Live shows are regularly recorded at Dizzy’s, so Romero is hopeful: “I’m going to talk to the engineer there to see if it can become a live CD, that would be the easiest thing to do. I like live performances.”

Romero Lubambo and Rafael Piccolotto perform de Lima Chamber Orchestra Project at Dizzy’s Club Coca-Cola Jan. 17-20.

Photo Credit:  Andrea Nestrea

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pat bianchi

Winning Spins by George Kanzler

After the big band era, some of the cravings for an orchestral sound in jazz were assuaged by the rise of the Hammond B3 organ in the post-bop, hard bop years. Smaller, often neighborhood clubs, could fill the room with a B3 trio, the big keyboard emulating the depth and sonorities of a much bigger ensemble. Meanwhile, big bands never went away, many flourishing as once-a-week or once-a-month attractions at venues that usually featured B3 combos. Many of these “big bands” were pared down orchestras, nonets or tentets that functioned as mini-big bands. This Winning Spins features an innovative B3 organ player in mostly trio settings that emphasize the orchestral possibilities of the instrument, and a slimmed-down-to-nonet big band that plays regularly at Philadelphia clubs.

In the Moment, Pat Bianchi (Savant, 2018), is anchored by Pat’s working trio of the leader’s organ, Paul Bollenback’s guitar and Byron Landham’s drums. Paul is subbed by Peter Bernstein and Pat Martino on one track each, while Carmen Intorre, Jr. takes over the drum chair on four tracks. Joe Locke’s vibes replace guitar on three tracks, and the late Kevin Mahogany sings with organ and drums on another.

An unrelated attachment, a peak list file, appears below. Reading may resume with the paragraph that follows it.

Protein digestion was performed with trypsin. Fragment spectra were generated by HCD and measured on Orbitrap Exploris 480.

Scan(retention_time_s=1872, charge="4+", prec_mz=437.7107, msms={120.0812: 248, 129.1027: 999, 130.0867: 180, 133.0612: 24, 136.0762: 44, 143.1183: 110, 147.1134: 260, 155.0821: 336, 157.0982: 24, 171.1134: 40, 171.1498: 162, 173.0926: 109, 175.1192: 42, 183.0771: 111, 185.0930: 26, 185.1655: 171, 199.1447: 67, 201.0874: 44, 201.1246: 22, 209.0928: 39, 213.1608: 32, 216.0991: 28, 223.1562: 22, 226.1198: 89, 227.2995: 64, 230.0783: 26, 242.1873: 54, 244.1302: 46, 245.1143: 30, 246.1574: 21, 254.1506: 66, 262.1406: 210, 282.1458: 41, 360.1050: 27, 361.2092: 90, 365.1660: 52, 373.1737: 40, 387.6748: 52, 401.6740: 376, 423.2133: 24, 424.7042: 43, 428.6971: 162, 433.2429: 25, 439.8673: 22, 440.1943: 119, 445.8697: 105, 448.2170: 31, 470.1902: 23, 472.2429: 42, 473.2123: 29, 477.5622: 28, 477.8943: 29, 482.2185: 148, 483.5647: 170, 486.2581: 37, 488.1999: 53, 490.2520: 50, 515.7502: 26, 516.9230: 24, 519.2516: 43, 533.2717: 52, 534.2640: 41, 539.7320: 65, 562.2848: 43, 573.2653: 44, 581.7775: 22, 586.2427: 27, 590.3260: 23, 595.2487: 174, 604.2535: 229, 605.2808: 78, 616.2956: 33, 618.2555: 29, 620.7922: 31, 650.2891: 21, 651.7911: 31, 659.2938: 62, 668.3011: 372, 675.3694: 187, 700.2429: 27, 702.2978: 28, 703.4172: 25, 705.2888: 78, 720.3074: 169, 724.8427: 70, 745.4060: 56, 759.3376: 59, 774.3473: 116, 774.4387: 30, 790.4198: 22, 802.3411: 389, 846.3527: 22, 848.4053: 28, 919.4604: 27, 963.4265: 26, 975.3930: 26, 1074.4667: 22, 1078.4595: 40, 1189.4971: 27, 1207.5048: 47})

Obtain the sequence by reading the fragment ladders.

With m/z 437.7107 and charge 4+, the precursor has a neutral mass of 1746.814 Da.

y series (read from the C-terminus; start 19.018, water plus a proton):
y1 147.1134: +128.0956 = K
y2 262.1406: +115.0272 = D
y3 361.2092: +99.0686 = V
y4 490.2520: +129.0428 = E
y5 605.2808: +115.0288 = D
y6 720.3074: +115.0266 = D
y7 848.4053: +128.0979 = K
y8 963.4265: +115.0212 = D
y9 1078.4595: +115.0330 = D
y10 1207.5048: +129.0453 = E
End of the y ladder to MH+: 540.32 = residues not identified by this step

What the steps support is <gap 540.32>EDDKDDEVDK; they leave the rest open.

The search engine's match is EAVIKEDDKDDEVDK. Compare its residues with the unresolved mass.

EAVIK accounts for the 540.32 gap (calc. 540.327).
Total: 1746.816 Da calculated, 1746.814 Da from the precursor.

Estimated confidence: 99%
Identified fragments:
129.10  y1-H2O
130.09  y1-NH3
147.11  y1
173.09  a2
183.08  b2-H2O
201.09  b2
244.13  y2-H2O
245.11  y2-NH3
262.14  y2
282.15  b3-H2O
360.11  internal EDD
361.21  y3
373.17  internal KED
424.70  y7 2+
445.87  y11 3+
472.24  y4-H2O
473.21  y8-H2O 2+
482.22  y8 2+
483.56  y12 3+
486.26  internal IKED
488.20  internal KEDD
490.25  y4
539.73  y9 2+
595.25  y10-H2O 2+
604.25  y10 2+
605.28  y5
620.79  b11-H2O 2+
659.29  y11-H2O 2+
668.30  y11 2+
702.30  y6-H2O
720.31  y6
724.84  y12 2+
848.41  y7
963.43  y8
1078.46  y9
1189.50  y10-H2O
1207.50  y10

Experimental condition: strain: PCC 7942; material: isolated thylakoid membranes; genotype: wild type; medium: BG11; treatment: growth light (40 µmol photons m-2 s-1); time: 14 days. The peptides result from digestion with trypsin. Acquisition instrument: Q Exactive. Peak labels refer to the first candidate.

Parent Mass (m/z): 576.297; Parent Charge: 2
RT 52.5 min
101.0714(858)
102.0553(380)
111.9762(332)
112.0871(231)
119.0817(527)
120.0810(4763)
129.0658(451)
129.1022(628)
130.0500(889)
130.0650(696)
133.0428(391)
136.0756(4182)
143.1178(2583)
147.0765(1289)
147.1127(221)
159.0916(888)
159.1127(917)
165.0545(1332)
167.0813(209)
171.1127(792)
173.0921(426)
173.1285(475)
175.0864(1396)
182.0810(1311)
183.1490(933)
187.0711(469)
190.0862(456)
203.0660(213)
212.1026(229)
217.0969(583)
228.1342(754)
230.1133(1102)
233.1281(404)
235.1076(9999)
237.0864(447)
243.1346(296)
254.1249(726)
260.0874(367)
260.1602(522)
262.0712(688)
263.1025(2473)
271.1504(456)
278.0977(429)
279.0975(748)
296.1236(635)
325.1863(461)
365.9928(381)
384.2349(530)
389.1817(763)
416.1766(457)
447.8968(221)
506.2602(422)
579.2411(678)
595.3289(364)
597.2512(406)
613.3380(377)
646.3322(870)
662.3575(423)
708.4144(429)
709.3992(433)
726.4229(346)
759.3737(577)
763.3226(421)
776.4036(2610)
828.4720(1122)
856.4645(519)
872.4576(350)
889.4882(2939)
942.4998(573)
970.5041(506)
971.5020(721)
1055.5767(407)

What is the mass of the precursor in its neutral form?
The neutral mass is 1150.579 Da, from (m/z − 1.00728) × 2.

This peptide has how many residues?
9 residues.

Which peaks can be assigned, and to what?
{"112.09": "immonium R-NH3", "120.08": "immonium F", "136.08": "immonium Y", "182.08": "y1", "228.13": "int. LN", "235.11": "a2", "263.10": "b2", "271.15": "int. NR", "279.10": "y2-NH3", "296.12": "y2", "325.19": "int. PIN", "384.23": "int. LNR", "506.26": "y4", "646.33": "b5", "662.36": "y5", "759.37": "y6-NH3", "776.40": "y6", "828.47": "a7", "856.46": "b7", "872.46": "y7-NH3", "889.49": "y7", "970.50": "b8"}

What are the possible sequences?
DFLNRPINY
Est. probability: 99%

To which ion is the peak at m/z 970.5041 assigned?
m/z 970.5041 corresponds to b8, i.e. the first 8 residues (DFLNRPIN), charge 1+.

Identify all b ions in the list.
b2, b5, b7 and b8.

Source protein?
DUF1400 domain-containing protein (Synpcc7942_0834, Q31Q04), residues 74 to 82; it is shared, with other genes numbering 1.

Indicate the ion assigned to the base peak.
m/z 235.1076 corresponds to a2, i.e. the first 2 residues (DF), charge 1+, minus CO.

Pat and Paul create a panoramic, multilayered sonic palette with the B3 and electric, device-laden guitar. And they venture way beyond the get down, boogaloo and deep groove music associated with the “chicken shack” school of B3 music. That exploration pervades the record, nowhere more so than on the Gil Evans-Miles Davis “Time of the Barracudas”—titled “Barracudas (General Assembly)”—the album’s longest cut: a spacey, electronics spiked track that has a psychedelic late 1960s-early 1970s vibe. The two also romp through a surprisingly fast, Byron’s sticks-driven version of Willie Nelson’s ballad “Crazy,” create some bluesy unison lines on Pat’s “No Expectations” and give a nod to soul jazz on Stevie Wonder’s “Don’t You Worry ’Bout a Thing.” The three tracks with Joe’s vibes joining Pat’s B3 and Carmen’s drums tackle repertoire rarely essayed by organs. Chick Corea’s gnarly “Humpty Dumpty” introduces the unison chords and tight mass sound that marks the B3-vibes marriage. It returns on the closing two numbers, a spaced-out take on Wayne Shorter’s “Fall” and a bright, jaunty run through Thelonious Monk’s “Four in One.” Pat Martino, in whose band Pat plays, guests on “Mr. PM,” written by the leader. Peter is on board for a soulful ballad, “Blue Gardenia,” and Kevin brings a Johnny Hartman vibe to Billy Eckstine’s “I Just Want to Talk About You,” in an arrangement that accentuates the orchestral tones of Pat’s B3.

Pat Bianchi brings a quartet with Paul Bollenback, Joe Locke and Byron Landham to Jazz Standard Jan. 30.